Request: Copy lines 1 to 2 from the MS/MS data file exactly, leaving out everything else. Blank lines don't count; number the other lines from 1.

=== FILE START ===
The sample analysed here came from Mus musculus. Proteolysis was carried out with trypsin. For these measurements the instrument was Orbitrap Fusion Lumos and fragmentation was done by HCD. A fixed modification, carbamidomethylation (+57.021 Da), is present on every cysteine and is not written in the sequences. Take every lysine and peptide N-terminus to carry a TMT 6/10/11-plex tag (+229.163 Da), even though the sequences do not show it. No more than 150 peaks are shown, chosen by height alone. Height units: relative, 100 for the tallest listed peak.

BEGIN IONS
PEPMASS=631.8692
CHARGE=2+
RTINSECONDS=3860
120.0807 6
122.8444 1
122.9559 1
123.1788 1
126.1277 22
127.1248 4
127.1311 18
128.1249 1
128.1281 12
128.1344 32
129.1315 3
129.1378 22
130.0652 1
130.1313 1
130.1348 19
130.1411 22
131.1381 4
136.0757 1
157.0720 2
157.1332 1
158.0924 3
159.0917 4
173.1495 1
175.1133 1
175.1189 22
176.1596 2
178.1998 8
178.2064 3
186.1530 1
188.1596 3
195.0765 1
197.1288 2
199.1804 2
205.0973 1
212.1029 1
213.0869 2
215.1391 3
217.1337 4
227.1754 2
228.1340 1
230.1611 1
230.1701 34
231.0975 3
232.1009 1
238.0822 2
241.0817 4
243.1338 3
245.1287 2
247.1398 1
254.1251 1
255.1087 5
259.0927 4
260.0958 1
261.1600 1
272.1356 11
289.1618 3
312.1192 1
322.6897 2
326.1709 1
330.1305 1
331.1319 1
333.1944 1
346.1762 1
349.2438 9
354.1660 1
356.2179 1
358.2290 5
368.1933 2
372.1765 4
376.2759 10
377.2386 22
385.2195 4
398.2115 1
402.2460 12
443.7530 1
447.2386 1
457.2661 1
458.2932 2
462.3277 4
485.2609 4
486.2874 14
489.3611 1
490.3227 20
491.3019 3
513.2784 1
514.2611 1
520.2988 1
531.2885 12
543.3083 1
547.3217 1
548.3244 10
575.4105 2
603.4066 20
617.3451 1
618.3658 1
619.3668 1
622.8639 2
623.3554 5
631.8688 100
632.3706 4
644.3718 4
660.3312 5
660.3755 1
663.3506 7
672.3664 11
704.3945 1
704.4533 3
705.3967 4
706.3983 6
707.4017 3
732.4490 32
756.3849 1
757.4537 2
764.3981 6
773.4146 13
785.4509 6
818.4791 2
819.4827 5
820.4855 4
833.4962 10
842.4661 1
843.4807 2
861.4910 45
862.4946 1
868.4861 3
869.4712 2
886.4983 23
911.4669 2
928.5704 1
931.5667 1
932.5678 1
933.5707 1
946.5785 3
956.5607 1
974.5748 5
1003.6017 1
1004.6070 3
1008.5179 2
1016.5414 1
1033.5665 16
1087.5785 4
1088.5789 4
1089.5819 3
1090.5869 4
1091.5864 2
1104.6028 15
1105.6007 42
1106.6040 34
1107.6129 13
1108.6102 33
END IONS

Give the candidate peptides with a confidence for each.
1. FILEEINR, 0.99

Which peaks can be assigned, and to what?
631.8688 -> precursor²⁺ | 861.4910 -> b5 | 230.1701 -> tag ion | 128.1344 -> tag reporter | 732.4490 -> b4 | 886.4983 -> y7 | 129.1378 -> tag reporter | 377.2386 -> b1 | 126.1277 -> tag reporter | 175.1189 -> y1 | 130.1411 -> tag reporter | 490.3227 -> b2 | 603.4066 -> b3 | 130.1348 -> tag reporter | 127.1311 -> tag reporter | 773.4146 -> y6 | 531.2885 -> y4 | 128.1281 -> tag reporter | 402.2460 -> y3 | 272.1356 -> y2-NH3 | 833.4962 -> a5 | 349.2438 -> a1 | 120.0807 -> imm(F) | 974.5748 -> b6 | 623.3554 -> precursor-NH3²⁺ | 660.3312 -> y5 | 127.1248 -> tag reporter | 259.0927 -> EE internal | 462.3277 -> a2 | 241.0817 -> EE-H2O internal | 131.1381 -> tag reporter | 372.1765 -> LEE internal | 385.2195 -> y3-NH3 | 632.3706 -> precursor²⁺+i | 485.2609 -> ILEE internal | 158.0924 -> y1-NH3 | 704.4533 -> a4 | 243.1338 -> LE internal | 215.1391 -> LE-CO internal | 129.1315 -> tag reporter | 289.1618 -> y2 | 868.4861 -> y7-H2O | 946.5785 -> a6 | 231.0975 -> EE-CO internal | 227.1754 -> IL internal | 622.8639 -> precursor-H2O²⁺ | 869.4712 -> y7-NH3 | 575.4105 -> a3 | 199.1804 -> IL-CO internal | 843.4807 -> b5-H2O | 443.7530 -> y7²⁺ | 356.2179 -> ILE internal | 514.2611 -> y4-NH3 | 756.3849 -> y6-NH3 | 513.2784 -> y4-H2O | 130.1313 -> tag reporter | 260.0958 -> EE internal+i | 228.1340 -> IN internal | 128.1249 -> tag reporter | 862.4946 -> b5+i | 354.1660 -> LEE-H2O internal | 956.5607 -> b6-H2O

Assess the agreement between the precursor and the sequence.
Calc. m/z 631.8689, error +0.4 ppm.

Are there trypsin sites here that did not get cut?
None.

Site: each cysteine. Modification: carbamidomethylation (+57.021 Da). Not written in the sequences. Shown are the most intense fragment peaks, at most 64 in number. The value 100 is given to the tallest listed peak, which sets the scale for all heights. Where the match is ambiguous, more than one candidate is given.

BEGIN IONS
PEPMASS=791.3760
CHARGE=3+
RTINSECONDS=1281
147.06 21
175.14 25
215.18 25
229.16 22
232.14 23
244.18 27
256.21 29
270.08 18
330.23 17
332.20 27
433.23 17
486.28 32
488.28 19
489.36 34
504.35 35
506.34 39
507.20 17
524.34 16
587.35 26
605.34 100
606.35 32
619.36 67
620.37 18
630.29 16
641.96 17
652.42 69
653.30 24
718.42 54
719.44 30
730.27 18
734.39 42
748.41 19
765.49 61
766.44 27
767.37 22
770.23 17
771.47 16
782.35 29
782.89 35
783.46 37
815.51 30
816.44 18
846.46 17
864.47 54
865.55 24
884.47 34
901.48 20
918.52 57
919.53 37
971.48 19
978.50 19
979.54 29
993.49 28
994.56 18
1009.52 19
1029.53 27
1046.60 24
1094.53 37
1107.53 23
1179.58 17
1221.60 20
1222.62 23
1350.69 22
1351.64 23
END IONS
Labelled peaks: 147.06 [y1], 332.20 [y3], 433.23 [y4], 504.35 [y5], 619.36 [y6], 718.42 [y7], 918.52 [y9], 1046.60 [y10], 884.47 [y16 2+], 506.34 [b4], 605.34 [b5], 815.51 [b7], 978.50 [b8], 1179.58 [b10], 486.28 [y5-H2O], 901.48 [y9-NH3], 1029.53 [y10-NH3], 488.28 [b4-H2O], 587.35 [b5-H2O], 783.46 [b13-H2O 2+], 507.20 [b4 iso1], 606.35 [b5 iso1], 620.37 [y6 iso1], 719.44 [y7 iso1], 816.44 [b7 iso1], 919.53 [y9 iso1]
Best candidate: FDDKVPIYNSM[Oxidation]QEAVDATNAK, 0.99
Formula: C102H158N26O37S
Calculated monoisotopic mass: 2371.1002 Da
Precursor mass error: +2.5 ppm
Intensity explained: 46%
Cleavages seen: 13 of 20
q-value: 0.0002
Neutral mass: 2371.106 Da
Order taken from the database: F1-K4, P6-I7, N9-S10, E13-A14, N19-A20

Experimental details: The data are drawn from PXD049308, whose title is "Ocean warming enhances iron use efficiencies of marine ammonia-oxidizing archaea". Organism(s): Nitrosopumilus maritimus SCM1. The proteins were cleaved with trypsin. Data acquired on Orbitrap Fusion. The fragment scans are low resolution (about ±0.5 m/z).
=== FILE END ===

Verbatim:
The sample analysed here came from Mus musculus. Proteolysis was carried out with trypsin. For these measurements the instrument was Orbitrap Fusion Lumos and fragmentation was done by HCD. A fixed modification, carbamidomethylation (+57.021 Da), is present on every cysteine and is not written in the sequences. Take every lysine and peptide N-terminus to carry a TMT 6/10/11-plex tag (+229.163 Da), even though the sequences do not show it. No more than 150 peaks are shown, chosen by height alone. Height units: relative, 100 for the tallest listed peak.

BEGIN IONS